13 Irish Writers to Read This St. Patrick's Day

2000 Joe Breen,Robert Carlyle, Emily Watson, Sean/Oisin Carney Daly and Shane Murray Corcoran star in 'Angela's Ashes.' Photo
2000 Joe Breen,Robert Carlyle, Emily Watson, Sean/Oisin Carney Daly and Shane Murray Corcoran star in 'Angela's Ashes.' Photo Universal Pictures

St. Patrick's Day is a time to honor Irish heritage and culture, whether that means attending a performance of Irish music or dancing, wearing green and searching for four-leafed shamrocks, or sampling some fine Irish whiskey. We at Off the Shelf will be taking the opportunity to revisit some incredible books by Irish authors, from enduring classics to powerful memoirs to contemporary novels that are taking the literary world by storm. So take your pick and spend this March 17th celebrating Ireland through the written word.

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Angela's Ashes by Frank McCourt
Angela's Ashes is Frank McCourt's Pulitzer Prize-winning memoir of his childhood in the slums of Limerick, Ireland, during the Depression era. Frank endures poverty, near-starvation, and the casual cruelty of relatives and neighbors -- yet lives to tell his tale with eloquence, exuberance, and remarkable forgiveness.

Read the review here

 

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The Dead by James Joyce
This story about a married couple attending a Christmas-season party ends with a shocking confession. This admission showcases the power of Joyce's greatest innovation: the epiphany, that moment when everything, for character and reader alike, suddenly becomes clear.
 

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In The Woods by Tana French
As dusk approaches a small Dublin suburb in the summer of 1984, three children enter the woods and do not return. When the police arrive, they find only one, Rob Ryan. Twenty years later, Rob is a detective on the Dublin Murder Squad and finds himself investigating a twelve-year-old girl's murder in the same woods.
 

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Nora Webster by Colm Tóibín
Set in Wexford, Ireland, Nora Webster follows a fiercely compelling young widow navigating grief, fear, and longing, and ultimately finding her own voice. This one is for fans of Brooklyn.
 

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Dracula by Bram Stoker
Young solicitor Jonathan Harker travels to the Carpathian Mountains to finalize the sale of an English abbey to Transylvanian noble Count Dracula. Little does he realize that Dracula is a centuries-old vampire who may have evil intentions for Jonathan's beloved wife Mina.
 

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TransAtlantic by Colum McCann
A soaring novel that spans continents, leaps centuries, and unites a cast of deftly rendered characters, both real and imagined. This is the story of three iconic trans-Atlantic crossings, connected by a series of remarkable women whose personal stories are caught up in the swells of history.
 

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Love and Summer by William Trevor
Ellie, a shy orphan girl married to a man whose life has been blighted by an unspeakable tragedy, lives a quiet life in an Irish village until she meets a young photographer preparing to leave Ireland and his past forever. The chance intersection of these two lost souls sets in motion a haunting love story about the choices of the heart.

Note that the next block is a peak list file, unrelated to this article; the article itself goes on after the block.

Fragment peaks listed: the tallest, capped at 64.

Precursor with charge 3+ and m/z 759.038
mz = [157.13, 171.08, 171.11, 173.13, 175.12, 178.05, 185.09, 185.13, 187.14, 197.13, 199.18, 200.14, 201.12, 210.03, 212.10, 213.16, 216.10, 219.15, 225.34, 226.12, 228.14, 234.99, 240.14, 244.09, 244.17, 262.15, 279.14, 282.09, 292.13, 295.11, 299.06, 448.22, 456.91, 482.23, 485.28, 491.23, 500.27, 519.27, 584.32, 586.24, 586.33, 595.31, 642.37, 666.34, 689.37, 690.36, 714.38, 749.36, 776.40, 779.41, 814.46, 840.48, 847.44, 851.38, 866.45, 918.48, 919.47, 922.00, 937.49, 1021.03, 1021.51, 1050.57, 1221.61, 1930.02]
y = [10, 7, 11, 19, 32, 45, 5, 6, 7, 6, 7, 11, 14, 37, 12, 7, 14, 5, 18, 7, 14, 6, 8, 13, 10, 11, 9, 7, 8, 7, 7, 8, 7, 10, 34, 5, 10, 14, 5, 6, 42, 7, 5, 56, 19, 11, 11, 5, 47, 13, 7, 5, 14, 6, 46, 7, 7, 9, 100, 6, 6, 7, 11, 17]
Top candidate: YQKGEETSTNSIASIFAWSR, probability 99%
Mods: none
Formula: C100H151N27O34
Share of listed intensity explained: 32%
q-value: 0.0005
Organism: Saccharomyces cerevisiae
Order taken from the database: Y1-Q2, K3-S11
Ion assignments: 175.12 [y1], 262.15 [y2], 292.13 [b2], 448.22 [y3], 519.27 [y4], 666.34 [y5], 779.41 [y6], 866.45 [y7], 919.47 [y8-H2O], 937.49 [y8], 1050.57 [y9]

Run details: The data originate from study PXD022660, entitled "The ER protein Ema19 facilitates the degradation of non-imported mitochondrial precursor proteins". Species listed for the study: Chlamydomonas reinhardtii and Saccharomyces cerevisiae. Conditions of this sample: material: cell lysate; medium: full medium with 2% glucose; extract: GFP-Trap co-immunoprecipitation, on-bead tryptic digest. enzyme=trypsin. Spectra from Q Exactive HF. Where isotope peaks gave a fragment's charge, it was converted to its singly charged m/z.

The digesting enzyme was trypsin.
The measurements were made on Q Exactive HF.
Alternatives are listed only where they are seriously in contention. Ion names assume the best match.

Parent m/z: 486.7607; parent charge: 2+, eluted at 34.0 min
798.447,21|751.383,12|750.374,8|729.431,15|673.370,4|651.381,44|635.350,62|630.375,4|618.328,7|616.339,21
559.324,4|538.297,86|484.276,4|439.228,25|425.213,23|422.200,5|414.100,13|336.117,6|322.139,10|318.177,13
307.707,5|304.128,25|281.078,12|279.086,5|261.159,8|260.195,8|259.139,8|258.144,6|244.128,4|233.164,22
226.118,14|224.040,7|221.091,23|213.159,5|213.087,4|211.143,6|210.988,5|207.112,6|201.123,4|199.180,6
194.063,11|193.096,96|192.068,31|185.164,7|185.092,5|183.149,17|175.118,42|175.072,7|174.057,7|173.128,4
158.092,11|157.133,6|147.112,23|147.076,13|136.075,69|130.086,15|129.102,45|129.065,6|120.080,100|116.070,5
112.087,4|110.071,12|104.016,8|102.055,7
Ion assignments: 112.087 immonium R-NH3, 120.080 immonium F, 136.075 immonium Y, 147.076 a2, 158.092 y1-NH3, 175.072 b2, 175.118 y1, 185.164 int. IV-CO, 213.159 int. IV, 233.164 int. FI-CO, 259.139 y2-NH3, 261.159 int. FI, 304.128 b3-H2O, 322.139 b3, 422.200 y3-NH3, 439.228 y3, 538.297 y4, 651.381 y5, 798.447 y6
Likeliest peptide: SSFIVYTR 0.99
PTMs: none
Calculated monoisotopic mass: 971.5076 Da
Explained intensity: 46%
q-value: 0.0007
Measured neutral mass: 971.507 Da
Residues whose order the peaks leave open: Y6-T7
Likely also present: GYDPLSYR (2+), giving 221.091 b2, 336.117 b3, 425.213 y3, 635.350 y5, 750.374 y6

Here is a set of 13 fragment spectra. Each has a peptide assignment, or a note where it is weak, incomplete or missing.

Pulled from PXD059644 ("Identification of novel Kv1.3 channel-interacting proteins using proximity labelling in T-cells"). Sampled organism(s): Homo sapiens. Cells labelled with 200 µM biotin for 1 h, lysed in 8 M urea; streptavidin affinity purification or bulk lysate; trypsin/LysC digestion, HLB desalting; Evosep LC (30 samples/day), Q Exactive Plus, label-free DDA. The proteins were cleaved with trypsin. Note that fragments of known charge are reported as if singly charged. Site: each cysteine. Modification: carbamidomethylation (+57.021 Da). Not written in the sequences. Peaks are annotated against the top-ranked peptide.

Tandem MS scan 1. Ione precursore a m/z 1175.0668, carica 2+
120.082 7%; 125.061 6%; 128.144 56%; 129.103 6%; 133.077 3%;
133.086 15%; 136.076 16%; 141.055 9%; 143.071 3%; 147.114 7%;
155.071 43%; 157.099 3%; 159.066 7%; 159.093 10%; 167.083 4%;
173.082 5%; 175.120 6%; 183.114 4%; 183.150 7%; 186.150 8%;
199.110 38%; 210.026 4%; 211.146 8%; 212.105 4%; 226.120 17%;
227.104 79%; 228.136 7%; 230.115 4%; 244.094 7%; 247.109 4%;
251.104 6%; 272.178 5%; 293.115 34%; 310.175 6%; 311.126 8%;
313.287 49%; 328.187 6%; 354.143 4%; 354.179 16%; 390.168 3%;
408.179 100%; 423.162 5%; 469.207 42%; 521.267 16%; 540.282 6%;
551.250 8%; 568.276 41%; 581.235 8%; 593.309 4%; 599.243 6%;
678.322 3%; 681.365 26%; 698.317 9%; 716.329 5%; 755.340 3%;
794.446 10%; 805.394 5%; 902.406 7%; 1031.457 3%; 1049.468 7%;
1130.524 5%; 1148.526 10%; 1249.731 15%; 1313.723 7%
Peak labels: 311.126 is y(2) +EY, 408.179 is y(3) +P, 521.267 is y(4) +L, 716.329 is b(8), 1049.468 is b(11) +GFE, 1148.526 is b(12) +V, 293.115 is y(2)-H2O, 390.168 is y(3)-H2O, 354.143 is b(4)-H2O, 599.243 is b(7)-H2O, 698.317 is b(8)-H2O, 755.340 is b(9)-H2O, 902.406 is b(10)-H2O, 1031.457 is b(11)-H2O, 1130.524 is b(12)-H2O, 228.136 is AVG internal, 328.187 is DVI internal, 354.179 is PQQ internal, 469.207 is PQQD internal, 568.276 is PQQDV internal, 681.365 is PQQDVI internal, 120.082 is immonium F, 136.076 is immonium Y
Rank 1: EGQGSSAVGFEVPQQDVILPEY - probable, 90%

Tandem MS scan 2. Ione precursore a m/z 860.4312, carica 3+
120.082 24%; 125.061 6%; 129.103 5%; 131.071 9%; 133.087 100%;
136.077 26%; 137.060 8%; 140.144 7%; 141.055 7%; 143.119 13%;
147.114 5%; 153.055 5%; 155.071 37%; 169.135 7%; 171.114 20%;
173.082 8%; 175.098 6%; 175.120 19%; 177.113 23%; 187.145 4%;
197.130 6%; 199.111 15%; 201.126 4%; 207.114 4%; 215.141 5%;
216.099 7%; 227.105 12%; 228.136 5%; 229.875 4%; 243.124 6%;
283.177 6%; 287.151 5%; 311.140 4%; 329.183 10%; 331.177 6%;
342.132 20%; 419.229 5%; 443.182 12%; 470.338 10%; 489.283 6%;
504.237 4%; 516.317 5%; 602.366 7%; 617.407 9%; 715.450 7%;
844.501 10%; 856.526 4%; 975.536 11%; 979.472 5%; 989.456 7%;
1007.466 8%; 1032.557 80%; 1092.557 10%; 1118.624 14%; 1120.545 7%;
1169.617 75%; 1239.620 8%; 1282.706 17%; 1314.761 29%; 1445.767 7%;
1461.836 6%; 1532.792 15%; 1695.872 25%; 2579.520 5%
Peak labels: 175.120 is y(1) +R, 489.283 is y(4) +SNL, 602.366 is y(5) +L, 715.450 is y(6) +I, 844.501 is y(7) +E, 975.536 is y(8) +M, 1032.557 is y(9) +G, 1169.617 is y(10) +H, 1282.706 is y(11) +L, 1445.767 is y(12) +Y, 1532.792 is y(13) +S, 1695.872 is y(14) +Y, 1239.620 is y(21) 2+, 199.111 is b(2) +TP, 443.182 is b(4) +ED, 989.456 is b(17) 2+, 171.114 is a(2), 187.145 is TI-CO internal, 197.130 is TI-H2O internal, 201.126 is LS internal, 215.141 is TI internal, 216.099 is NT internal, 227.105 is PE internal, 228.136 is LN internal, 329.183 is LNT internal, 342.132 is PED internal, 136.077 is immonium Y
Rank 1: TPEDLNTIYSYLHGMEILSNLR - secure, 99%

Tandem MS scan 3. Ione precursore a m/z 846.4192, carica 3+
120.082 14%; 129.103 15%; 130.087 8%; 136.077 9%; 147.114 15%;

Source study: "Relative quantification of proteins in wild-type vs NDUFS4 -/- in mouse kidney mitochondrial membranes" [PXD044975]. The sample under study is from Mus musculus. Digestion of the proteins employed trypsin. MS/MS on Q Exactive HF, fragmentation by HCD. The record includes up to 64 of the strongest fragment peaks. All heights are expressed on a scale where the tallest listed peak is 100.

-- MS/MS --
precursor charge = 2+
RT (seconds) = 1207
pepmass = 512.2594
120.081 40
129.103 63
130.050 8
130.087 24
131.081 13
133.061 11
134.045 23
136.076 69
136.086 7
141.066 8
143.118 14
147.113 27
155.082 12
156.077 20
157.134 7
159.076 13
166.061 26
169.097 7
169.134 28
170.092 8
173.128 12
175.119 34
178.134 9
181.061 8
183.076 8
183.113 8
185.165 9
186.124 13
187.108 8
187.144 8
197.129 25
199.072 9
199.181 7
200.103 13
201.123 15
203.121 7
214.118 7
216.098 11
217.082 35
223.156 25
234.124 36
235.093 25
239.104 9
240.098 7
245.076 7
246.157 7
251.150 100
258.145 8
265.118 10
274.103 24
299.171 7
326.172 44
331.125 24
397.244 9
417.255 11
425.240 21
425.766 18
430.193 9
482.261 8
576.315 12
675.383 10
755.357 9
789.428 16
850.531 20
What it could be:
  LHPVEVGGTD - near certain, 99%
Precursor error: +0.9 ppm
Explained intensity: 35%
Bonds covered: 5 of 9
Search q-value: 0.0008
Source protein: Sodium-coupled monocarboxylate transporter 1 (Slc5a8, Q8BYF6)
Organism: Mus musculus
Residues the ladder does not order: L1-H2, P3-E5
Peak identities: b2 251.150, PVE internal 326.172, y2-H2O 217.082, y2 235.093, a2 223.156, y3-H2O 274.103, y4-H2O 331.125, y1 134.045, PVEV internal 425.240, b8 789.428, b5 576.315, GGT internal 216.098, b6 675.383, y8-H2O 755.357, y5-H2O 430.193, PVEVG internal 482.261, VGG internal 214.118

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The Lion, the Witch and the Wardrobe by C. S. Lewis
This classic fantasy tale follows four adventurous siblings who step through a wardrobe door and into Narnia, a land frozen in eternal winter and enslaved by the power of the White Witch.
 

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The Wolf in Winter by John Connolly
The community of Prosperous, Maine, has always thrived when others have suffered--its future is secure and it shuns outsiders. But the death of a homeless man and the disappearance of his daughter draw private investigator Charlie Parker, who will encounter a most vicious opponent.
 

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A Week in Winter by Maeve Binchy
Stoneybridge is a small town on the west coast of Ireland where all the families know each other. Resident Chicky Starr decides to take an old, decaying mansion and turn it into a restful place for a holiday by the sea. The resulting unlikely group shares their secrets and even sees their dreams come true.
 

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The Long-Winded Lady by Maeve Brennan
From 1954 to 1981, Maeve Brennan wrote for The New Yorker's "Talk of the Town" section under the pen name "The Long-Winded Lady." These are her unforgettable sketches -- prose snapshots of life in small restaurants, cheap hotels, and the crowded streets of Times Square -- form a timeless, bittersweet tribute to New York City.

Read the review here

 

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Are You Somebody? by Nuala O'Faolain
One of nine children born into a penniless North Dublin family, Nuala O'Faolain was saved from a harrowing childhood by her love of books and reading. She ultimately became one of Ireland's best-known columnists and Are You Somebody? distills her experiences into a wisdom that can only come from an obstinate refusal to shrink from life.
 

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Room by Emma Donoghue
A tale at once shocking, riveting, and exhilarating, the titular room is the only home Jack has ever known, but to Ma it's the prison where she has been held for seven years. Through her fierce love for her son, she has created a life for him in this eleven-by-eleven-foot space.

Read the review here

 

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